One of the families who adopted this year from Home of Hope Orphanage, the same orphanage where we will be adopting from, has started a non-profit organization to support the orphanage. Some of the posts are hard for me to read, but this is the reality for these children, a reality so different from the one we know every day. When I think of what my children have and the birthday party that we just yesterday celebrated and then I think about these children living as orphans, real orphans in a real orphanage and I really feel and process this information, my heart is broken. It frustrates me that there is so much we take for granted in the US; education, medical clinics, paved roads, grocery stores...... So when some people are surprised that we are adopting two more and will have a "big family", by American standards, I don't even bother to explain because they don't get it, they have not processed the reality, they do not want to see. The things that Laurel speaks of, this is why I have been buying donations for the orphanage even though I am going to have to charge our airplane tickets. If you can please read this post from the website and then do what you can to help by going to http://www.four4-more.blogspot.com/
Ever since Peter and I left the Home of Hope the last day with our precious Myles Mugisha , we have been haunted by the images of the children we had to walk away from. To finalize our adoption, we were in Rwanda seven days. Three of those days we had to return Myles to the orphanage by 5pm every evening. Peter encouraged me not to enter the orphanage until the final day that we had our son and could take him home.
The last day came, and we carried Myles down to the orphanage room where he spent about 5 months of his life, to say "goodbye." As soon as we entered the hallway that led to the different rooms of age-grouped children, I was hit with a smell-mix of dampness, wet diapers, and musty unopened windows. There really is no explaining it. When I entered Myles' room, I saw dark aqua walls, the smell of urine-soaked mattresses, rows and rows of tiny basinets, each one holding a child, an orphan with a story, a child who needed/s a home. Most of these tiny beds had a string across the top with dangling toys for the babies to look at. The only empty basinet was the one that had held Myles for those months of waiting. It was the length of his little body, no wonder he still, at 7 months, had no idea how to turn on his side. After spending some time visiting with the babies in the room, and trying to control the depth of anguish I felt for the orphaned children in the room and for the 2-3 care takers who were trying their hardest to feed, clothe, bathe, change, and care for the 35 infants in the room, we left to look into the other rooms of the orphanage. Next we walked into the 12-24 month room. Oddly enough-and I've never experienced anything else like this in my life, but I have NO memory of this room. I believe that it was too hard to see these children and my memory is blocked. The other room that I remember was full of 2-5 year olds (I think) and there were many rows of cribs, 2 children to a crib. It was 11am when we were there and you could have heard a pin drop in the room. It was nap time, in the morning. I took in the room for a moment: nothing on the walls, not toys to be seen, nothing. Nothing. A few children saw a visitor standing in the doorway (me) and peaked up without moving their precious heads, smiled, and did mini-waves.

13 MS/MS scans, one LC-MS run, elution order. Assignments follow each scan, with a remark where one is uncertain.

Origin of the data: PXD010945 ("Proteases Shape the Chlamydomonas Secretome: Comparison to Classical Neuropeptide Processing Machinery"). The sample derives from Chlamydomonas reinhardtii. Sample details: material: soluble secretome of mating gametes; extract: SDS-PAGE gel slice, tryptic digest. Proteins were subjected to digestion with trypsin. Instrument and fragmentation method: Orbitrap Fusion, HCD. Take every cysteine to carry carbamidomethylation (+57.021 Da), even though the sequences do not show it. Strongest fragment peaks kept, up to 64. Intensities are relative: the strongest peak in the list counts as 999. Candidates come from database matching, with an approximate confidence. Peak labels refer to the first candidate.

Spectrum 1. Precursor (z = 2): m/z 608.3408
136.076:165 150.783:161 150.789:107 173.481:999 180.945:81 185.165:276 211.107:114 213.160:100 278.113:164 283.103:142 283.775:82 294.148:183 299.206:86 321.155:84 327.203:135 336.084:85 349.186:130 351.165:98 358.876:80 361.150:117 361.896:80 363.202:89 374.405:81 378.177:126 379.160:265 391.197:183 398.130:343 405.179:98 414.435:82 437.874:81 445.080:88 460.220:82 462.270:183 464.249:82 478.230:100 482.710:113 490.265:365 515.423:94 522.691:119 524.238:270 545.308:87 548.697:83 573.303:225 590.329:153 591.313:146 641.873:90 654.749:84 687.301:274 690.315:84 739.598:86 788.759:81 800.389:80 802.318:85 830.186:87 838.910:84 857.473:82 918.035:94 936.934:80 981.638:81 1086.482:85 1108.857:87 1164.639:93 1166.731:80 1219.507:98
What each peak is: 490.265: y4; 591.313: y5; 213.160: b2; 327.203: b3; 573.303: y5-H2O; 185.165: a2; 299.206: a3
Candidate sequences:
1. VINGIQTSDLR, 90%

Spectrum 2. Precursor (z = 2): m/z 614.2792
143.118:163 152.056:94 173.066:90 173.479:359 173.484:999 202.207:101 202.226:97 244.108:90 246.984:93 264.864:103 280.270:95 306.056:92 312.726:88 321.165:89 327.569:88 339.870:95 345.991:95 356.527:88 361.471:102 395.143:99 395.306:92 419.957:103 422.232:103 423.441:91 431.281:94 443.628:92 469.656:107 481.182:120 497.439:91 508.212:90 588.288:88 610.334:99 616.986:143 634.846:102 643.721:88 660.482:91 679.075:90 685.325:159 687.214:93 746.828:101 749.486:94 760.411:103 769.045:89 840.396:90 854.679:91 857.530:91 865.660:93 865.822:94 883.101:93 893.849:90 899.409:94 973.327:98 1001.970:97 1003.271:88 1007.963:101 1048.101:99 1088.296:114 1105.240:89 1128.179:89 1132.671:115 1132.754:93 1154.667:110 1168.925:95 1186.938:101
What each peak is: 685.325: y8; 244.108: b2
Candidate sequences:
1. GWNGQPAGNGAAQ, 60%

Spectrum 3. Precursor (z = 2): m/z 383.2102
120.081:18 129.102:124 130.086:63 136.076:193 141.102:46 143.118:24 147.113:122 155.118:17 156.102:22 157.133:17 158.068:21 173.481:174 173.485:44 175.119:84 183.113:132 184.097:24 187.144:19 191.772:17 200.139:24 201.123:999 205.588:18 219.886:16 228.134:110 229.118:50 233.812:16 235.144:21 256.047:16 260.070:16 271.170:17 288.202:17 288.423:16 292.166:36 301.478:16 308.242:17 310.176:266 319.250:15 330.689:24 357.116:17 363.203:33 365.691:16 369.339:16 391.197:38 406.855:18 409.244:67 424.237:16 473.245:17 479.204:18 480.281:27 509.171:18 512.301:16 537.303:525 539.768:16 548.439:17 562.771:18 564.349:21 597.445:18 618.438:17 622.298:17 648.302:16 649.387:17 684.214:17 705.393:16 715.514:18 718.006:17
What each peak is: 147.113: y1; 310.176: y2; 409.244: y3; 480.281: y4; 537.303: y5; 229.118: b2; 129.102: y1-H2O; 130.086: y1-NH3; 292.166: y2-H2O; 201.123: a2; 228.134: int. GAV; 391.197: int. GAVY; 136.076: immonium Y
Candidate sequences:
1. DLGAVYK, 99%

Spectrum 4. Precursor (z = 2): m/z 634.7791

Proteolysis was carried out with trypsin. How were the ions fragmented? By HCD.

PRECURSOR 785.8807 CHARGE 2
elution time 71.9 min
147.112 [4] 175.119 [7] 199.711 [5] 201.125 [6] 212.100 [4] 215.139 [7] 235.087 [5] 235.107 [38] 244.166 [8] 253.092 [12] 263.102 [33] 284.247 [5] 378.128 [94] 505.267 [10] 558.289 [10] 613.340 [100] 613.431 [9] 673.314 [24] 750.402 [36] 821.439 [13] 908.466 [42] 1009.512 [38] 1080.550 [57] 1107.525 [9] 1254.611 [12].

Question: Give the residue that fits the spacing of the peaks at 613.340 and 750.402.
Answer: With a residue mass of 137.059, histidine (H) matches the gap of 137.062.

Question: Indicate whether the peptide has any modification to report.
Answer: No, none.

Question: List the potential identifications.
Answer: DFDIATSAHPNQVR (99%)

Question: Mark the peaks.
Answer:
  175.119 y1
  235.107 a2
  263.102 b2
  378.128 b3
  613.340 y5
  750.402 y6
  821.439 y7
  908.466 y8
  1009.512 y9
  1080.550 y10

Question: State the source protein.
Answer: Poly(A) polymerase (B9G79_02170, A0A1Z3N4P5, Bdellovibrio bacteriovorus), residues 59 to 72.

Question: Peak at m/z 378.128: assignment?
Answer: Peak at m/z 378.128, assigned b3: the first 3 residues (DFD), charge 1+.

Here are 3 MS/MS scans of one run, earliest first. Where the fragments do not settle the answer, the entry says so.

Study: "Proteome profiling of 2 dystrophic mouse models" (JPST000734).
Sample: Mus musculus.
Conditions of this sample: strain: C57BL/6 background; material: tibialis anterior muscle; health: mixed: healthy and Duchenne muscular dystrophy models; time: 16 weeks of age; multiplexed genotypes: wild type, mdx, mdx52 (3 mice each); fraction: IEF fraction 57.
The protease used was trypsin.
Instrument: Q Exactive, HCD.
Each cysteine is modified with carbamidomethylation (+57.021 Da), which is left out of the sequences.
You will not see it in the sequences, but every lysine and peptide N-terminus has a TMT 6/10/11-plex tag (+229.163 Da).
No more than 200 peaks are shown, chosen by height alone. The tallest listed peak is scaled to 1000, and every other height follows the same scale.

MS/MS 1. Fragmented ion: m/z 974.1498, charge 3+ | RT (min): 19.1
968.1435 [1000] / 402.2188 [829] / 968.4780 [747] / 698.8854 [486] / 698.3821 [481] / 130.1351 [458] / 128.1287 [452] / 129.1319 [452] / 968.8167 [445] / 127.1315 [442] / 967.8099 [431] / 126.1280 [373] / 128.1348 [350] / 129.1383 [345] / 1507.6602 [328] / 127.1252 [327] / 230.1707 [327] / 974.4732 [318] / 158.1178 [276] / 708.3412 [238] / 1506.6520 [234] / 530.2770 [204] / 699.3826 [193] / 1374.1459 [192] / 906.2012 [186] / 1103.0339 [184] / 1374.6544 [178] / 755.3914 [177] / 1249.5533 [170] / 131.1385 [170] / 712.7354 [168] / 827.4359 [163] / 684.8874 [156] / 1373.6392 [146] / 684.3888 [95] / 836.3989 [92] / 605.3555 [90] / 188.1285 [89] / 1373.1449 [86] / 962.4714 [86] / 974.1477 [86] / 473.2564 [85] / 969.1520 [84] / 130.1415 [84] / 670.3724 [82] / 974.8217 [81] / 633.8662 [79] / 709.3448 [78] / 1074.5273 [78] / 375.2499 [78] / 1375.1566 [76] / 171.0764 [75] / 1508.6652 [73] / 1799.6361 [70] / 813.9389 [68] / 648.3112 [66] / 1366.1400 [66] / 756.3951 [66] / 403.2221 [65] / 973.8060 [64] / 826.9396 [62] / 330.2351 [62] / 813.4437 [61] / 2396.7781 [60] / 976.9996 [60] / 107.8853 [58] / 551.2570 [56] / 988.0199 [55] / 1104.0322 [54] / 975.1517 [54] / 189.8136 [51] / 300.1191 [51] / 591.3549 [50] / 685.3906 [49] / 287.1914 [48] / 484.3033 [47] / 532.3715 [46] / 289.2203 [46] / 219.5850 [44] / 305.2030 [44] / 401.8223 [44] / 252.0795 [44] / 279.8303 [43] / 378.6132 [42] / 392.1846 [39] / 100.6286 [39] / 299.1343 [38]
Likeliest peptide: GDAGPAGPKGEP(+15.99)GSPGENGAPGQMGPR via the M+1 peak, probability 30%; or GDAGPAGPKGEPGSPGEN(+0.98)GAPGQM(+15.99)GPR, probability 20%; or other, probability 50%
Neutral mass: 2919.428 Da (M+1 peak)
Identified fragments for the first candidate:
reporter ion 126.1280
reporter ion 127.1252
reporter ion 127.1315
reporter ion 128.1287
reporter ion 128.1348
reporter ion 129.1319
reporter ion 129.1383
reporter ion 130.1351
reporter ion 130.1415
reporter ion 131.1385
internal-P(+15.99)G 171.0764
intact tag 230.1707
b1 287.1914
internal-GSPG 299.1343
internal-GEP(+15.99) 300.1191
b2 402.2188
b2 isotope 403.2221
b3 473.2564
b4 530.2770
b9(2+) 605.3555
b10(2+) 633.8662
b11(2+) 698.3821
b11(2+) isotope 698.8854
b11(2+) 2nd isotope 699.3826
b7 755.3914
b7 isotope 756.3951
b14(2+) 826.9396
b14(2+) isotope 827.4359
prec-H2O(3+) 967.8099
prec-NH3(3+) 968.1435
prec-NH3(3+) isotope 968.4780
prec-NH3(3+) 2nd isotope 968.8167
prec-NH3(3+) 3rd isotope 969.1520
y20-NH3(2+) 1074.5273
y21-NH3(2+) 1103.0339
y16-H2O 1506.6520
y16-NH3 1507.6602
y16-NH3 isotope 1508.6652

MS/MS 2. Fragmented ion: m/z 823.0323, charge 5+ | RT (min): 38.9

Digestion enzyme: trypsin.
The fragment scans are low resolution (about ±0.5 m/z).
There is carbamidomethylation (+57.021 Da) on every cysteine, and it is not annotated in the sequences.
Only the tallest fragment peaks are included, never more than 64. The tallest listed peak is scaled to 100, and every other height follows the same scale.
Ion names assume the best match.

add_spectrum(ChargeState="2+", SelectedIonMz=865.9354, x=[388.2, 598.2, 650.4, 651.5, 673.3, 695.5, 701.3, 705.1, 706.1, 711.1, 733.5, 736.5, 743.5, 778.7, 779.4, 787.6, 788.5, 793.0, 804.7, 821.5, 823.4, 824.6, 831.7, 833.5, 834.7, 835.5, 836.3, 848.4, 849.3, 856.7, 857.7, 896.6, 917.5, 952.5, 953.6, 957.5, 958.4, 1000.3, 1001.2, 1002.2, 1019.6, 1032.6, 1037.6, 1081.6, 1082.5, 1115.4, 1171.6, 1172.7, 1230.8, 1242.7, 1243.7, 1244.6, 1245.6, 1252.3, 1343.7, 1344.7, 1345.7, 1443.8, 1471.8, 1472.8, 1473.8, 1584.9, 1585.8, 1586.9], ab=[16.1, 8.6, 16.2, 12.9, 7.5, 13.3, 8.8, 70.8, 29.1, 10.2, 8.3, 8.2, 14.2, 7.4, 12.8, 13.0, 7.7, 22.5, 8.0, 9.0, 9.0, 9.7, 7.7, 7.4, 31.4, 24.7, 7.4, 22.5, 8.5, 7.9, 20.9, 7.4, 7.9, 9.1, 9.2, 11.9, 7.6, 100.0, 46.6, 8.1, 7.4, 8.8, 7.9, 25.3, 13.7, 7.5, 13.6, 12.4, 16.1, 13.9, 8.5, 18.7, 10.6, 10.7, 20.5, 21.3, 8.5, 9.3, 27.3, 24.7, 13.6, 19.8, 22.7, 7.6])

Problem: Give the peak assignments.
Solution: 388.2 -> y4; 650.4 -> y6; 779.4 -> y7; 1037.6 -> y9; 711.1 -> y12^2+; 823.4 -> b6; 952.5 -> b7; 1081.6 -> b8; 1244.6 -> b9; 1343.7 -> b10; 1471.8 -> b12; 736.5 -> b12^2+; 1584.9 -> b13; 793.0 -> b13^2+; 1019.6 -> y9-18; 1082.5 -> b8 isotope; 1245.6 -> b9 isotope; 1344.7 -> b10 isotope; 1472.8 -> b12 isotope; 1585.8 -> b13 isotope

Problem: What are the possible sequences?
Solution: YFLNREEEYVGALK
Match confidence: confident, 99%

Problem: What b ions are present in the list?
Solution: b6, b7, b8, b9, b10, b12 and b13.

There is so much more to write, but the end result is how we felt when we left. As we backed out of the Home of Hope driveway, I vividly remember waving to a small group of 2-4 year olds--and remember especially a bright-eyed little girl in a worn yellow dress, smiling and waving to us as we left. While we were so happy to be leaving with Myles, we were leaving many many more.
Coming home: I shared with my friends the grief we felt (and many other families feel) for those children left behind. What can we do? How do we start? My friends Christina and Heather, right away, responded with: "we can." A month and a half after we had settled into our new life with our baby Myles, they began talking about the action plan again. "We can do something." Even if it's sending an excersaucer for the infant room, which I got approval for...Myles had very little muscle tone in his legs from non-use.. The sisters at the orphanage and I found a small spot in the infant room where an excersaucer would fit perfectly. My mind went back to the children waving goodbye to us, standing in the dirt outside the Home of Hope, they weren't wearing shoes. "We can" send shoes. We can work together, with the help of others who have same-heart-desires for change.